DKW on the racetrack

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DKW in racing

DKW, founded by Jörgen Skafte Rasmussen in Zschopau, contested races successfully with two-stroke motorcycles from 1921. Victory in the ADAC Reich long-distance run in October 1921 was the start of a magnificent series of motorsport successes. DKW touring cars began their motorsport career in 1929 with modest 600cc twin-cylinder engines developing no more than 15 hp.

DKW on the racetrack

DKW cars in racing and rallying

A DKW P 15 with a wood-framed body covered with imitation leather, reached the finish line in the 1929 Monte Carlo Rally – a remarkable achievement given that, due to deep snowdrifts, the starting point in Königsberg was only reachable by crossing the ice of the “Haff”.

Ove Rasmussen, son of the company’s founder, drove the first DKW with front-wheel drive in the Eibsee race in February 1931. Thanks to its front-wheel drive, the car was faster than even Bugatti and Amilcar, its strongest rivals, but the sensational demonstration was unfortunately cut short by a slide that ended in a bank of snow.

Thousands of successful race outings followed: whether with two-stroke engines and front-wheel drive or four-cylinder charge-pump engines and rear-wheel drive, DKW cars were there: on the Avus and Nürburgring circuits, at the International Alpine rally, at the Liege-Rome-Liege event, hillclimbs all over Europe, the East Prussian Run, the Three-day Harz Run, and the Brandenburg Off-Road Trial. At the 2,000-kilometre German Rally of 1934 alone, DKW took home 60 percent of the gold medals.

DKW on gravel

1954 European Rally Championship for DKW

In the hands of keen motor racing drivers, the DKW 3=6 Sonderklasse of 1953 dominated. With drivers Walter Schlüter, Gustav Menz and Heinz Meier, DKW took the first three places in the 1954 European Rally Championship, with Heinz Meier also winning the German Rally Championship title. The German Rally Championship title was defended successfully in 1955.

In 1956, a DKW 3=6 Coupé with a special plastic body set five new world speed records on the Monza circuit in Italy, after which a limited run of 3=6 Monza cars was offered for sale. From 1956, Auto Union increased factory support for private DKW entrants. An “Auto Union DKW Trophy” was contested annually from 1958 on. DKW successes increased both in Europe and further afield with the DKW 3=6, Auto Union 1000, DKW Junior and DKW F 12. The 900 and 1,000cc two-stroke racing engines’ power output was steadily increased until they were developing close to 100 bhp.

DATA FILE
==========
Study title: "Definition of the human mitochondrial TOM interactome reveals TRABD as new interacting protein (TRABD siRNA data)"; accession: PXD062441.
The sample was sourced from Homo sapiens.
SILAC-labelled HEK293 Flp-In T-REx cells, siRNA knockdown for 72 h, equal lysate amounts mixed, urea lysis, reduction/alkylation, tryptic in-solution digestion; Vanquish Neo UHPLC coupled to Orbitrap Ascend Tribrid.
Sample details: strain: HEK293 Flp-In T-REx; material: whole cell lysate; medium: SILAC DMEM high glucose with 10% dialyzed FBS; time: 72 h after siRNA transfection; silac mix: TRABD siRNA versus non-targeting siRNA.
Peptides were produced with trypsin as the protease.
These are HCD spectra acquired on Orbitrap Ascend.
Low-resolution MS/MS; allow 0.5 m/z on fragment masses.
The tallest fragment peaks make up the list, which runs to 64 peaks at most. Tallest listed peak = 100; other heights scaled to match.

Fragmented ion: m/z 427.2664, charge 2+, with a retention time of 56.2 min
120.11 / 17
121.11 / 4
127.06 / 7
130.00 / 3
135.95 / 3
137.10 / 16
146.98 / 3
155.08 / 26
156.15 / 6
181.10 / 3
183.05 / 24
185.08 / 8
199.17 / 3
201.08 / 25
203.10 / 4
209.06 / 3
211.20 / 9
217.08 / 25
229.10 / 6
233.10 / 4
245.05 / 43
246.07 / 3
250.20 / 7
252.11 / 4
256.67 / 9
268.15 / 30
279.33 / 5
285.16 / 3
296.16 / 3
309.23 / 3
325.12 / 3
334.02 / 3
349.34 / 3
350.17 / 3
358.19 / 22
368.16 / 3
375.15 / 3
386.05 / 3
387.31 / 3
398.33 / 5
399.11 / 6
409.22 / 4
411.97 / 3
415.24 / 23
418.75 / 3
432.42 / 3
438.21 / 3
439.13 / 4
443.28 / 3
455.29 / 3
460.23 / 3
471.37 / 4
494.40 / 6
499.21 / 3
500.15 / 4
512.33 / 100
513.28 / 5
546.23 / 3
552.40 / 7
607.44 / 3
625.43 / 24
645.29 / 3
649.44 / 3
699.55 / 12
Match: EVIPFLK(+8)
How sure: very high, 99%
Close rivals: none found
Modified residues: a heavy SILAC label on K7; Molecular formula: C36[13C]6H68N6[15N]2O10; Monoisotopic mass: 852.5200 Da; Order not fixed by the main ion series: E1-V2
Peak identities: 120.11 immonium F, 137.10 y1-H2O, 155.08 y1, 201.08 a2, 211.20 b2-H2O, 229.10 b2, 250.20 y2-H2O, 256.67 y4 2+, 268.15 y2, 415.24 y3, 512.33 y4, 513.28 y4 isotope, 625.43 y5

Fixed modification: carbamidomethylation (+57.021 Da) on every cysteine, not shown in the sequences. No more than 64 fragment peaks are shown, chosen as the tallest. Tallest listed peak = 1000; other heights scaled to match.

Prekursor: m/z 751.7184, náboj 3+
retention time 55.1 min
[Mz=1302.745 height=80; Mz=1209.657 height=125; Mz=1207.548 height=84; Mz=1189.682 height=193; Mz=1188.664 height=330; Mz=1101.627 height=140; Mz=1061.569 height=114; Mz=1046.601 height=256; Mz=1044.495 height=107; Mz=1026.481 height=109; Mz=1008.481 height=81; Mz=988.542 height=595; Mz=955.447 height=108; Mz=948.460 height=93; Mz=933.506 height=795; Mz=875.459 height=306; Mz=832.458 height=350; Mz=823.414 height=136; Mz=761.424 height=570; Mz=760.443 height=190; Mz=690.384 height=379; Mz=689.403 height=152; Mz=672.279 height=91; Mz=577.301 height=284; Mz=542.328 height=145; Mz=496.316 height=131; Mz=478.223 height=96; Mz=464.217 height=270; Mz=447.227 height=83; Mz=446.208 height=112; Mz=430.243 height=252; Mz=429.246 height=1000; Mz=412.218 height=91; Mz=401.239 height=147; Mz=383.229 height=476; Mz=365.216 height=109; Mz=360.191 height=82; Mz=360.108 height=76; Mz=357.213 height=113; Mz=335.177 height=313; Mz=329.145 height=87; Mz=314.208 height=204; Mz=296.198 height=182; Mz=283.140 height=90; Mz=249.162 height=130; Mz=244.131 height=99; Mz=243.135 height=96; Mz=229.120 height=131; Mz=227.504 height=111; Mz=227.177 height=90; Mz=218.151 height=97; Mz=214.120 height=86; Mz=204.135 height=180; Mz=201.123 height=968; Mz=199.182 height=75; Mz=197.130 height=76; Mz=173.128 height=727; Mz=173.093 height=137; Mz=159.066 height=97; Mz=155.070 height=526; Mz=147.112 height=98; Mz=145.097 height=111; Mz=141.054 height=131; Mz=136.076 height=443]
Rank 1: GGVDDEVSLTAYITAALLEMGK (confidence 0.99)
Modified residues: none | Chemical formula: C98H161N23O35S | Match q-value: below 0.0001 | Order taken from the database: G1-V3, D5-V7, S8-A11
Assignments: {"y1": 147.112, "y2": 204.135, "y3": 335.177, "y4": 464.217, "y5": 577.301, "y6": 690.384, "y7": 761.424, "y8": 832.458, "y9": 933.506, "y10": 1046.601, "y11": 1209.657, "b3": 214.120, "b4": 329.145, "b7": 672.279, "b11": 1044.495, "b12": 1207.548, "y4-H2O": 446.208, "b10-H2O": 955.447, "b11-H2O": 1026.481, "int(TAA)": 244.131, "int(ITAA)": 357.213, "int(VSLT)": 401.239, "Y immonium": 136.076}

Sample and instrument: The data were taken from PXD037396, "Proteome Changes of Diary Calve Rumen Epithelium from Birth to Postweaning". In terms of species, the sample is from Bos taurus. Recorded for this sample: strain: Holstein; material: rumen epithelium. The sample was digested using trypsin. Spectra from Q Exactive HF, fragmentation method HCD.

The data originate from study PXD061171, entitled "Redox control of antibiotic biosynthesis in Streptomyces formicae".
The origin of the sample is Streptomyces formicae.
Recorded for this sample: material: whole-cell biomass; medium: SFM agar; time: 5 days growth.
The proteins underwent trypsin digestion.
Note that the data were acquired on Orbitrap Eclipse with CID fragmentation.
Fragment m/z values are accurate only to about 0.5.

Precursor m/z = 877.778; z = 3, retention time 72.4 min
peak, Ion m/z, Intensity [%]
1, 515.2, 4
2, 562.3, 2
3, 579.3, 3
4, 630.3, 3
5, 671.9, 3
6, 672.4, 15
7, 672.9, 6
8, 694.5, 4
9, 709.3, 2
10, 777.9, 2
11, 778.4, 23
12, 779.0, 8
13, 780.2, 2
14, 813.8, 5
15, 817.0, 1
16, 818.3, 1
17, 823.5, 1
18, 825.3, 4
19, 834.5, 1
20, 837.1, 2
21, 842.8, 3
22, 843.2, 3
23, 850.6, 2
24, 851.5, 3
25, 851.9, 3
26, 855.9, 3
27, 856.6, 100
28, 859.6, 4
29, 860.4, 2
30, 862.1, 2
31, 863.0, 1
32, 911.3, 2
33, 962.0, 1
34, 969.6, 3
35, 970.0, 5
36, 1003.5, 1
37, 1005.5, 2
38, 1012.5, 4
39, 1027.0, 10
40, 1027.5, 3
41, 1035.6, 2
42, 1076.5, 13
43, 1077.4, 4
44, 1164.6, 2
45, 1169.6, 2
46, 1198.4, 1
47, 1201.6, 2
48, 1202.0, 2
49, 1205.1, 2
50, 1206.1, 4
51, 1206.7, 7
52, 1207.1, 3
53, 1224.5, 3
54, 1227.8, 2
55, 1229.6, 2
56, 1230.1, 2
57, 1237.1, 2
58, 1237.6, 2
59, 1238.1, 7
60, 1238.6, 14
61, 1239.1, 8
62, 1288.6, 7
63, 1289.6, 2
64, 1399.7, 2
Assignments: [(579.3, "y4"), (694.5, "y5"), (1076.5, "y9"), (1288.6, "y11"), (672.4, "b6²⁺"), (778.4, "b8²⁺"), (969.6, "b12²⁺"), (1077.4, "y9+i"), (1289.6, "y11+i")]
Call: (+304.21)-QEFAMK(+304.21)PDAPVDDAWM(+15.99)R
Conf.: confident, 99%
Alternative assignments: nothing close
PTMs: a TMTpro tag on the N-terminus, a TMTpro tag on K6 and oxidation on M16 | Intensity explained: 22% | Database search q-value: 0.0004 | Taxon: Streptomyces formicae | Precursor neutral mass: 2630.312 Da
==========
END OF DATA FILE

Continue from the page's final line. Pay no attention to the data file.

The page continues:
Between 1954 and 1964, DKW drivers won more than 100 championship titles, 150 overall victories, 35 team first prizes and 2,500 class victories. But when the two-stroke era came to an end at Auto Union, the factory withdrew from motorsport in the autumn of 1964.

DKW on icy road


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DKW motorcycles on the racetrack

The two-stroke road to success

DKW shone in the 1920s and 1930s, with innumerable championship titles, Grand Prix victories, six-day trial successes, off-road events and record-breaking runs. Arthur Geiss, Walfried Winkler, Ewald Kluge, Toni Bauhofer, H. P. Müller, Siegfried Wünsche and the eventual Auto Union Grand Prix racing driver, Bernd Rosemeyer, scored many successes. The highlight of this era of motorcycle racing was a victory in the 1938 English Tourist Trophy race on the Isle of Man by Ewald Kluge, the two-time European champion (1937/1938). The DKW ULD 250 racing motorcycle powered by a rotary-valve engine was the first motorcycle not built in Great Britain to win the “TT” in its 30-year history. In war-ravaged post-war Germany, DKW claimed the German championship titles in the 125 and 250cc classes in 1948 and 1949, with the ex-factory driver Siegfried Wünsche crowned 350-cc class champion in 1949.

DKW motorcycles on the racetrack

A new racing department

In 1951, Auto Union reinstated a motorcycle racing department in Ingolstadt. After the ban on supercharged two-stroke engines, naturally aspirated units had to be developed in a very short time. For the 1952 racing season, DKW surprised the establishment with a new design: a 350cc three-cylinder engine producing 38 hp at 12,500 rpm. The characteristic sound earned it the nickname “singing saw”. Kluge and Wünsche dominated at the Eilenriede in Hanover in 1952 with the new three-cylinder DKW and crossed the line in first and second places. The most outstanding rider of 1953 was Siegfried Wünsche, who brought the 1953 German championship title home to Ingolstadt in the 350cc class.

In 1955, up-and-coming driver August Hobl came third in the World Championship series and was German champion in the 350cc class. Hobl even improved on this in 1956 clinching honours as the World Championship runner up. In the German Championships he carried off two titles: in both the 350cc and 125cc classes.

Despite these achievements, the decision to retire from road racing was not surprising. Not even sporting successes could halt the decline of the motorcycle industry in West Germany. With the official conclusion of its motorcycle racing commitments in the autumn of 1956, DKW had achieved an unparalleled record of 38 German championships since 1925.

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